Schools in the UK are free, efficient, organized and therefore accessible to the whole population. Those costs are only for food and uniforms. For this reason, some people choose to put their children in public schools, but there are also options for private schools, called Independents schools.
In today’s post, we will explain how the public education system works in England. Check out!
Academic Year and Holidays
The school year starts at the beginning of September and ends at the end of July. The days may vary according to the school council. Remembering that the teaching schedule is complete beginning in the morning and ending only in the afternoon.
The holidays are a little different than in Brazil, for example. There are several breaks during the year, the longest holidays will be between a school year and another, lasting around 1 month and a half. Divided periods are called terms. Each term has a 1-week break during the period and between one and the other is 2-weeks.
Nurseries are equivalent to daycare centers in another countries and children from 3 years old are empowered to 15 hours a week free of charge. If you choose to put before that age you will probably have to shell out a figure.
At age 4 the child starts in the class called Reception, which is not part of the necessary curriculum but many primary schools already offer. Only after the age of 5 does schooling become required and the child must be registered in a school.
Primary schools correspond to elementary education and run from year 1 to year 6, meaning the ages of 5 to 11 years. Primary education is split into:
Key Stage 1 – years 1 and 2
Key Stage 2 – year 3 through year 6
Secondary schools are equivalent to elementary education II and high school and it runs from year 7 to year 11. At this stage, it is likely that the child will have to change schools. There are also schools called Grammar schools, these are secondary public schools considered to be differentiated and consequently popular. During the year 6 students can take a test to be called to study in these schools depending on the score reached.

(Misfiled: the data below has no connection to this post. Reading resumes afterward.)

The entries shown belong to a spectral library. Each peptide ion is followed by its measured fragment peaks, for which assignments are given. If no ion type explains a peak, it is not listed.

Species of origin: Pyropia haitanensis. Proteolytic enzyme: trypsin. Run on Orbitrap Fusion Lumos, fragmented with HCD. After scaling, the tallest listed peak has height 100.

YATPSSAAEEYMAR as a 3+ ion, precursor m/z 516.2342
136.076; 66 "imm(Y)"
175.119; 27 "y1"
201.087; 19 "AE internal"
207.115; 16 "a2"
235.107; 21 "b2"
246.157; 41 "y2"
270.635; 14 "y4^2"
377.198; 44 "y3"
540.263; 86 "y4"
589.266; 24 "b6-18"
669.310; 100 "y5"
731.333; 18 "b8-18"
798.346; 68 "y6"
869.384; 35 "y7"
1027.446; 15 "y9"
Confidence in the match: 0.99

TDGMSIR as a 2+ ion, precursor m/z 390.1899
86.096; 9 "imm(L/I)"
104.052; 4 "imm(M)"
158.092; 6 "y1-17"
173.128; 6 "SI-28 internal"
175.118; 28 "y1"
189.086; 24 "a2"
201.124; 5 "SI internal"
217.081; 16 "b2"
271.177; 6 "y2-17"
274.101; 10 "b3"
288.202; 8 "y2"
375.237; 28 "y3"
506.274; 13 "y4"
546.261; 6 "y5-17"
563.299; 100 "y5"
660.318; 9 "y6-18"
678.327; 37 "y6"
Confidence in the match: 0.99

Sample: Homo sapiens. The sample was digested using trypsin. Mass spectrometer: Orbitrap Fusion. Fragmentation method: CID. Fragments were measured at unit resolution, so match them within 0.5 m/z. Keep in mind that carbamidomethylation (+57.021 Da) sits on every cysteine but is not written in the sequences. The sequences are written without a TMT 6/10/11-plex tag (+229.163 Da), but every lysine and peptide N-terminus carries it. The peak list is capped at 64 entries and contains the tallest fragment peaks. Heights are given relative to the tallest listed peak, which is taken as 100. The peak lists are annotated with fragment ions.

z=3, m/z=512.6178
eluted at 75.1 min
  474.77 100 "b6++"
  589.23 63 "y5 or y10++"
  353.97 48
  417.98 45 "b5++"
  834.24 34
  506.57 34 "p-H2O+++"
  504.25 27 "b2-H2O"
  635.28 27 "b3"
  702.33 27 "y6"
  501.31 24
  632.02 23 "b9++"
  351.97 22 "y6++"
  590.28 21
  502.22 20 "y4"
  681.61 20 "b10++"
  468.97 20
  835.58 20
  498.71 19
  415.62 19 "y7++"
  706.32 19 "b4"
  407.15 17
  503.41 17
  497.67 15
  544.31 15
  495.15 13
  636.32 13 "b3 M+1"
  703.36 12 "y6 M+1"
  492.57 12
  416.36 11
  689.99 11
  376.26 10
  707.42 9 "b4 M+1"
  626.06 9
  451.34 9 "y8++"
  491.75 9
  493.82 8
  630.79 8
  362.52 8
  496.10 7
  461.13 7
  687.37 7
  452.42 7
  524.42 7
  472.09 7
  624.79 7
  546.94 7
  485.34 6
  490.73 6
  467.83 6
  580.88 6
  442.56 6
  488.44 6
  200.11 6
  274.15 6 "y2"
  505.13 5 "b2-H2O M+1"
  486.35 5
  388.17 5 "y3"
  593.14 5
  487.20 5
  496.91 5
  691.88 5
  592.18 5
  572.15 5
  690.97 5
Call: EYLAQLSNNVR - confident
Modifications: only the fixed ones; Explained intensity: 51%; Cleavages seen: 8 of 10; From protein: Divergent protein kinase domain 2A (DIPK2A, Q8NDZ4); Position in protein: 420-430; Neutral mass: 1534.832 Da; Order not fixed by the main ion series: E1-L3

The secondary education comprises the ages of 11 to 16 years and is divided into:
Key Stage 3 – years 7 to 9
Key Stage 4 – 10 and 11 years
It is also during this period that students take the General Certificate of Secondary Education (GCSE) exam that is important for university education and the professional future, as some job openings require it.
Some secondary schools do not have Sixth Form which is the last years year 12 and year 13 attended between the ages of 16 and 18 as they are not required. At this age, the teenager can decide to work. The Sixth Form is divided into year 12 also called Lower Sixth and year 13 calling Upper Sixth.
This point can be considered preparatory to the university teaching and a direction for the student for the future career.
If you have recently moved to UK and still do not know how to register your children in the schools, it is quite simple, just go to the council of your area and they will guide you the best option based on your address and available positions.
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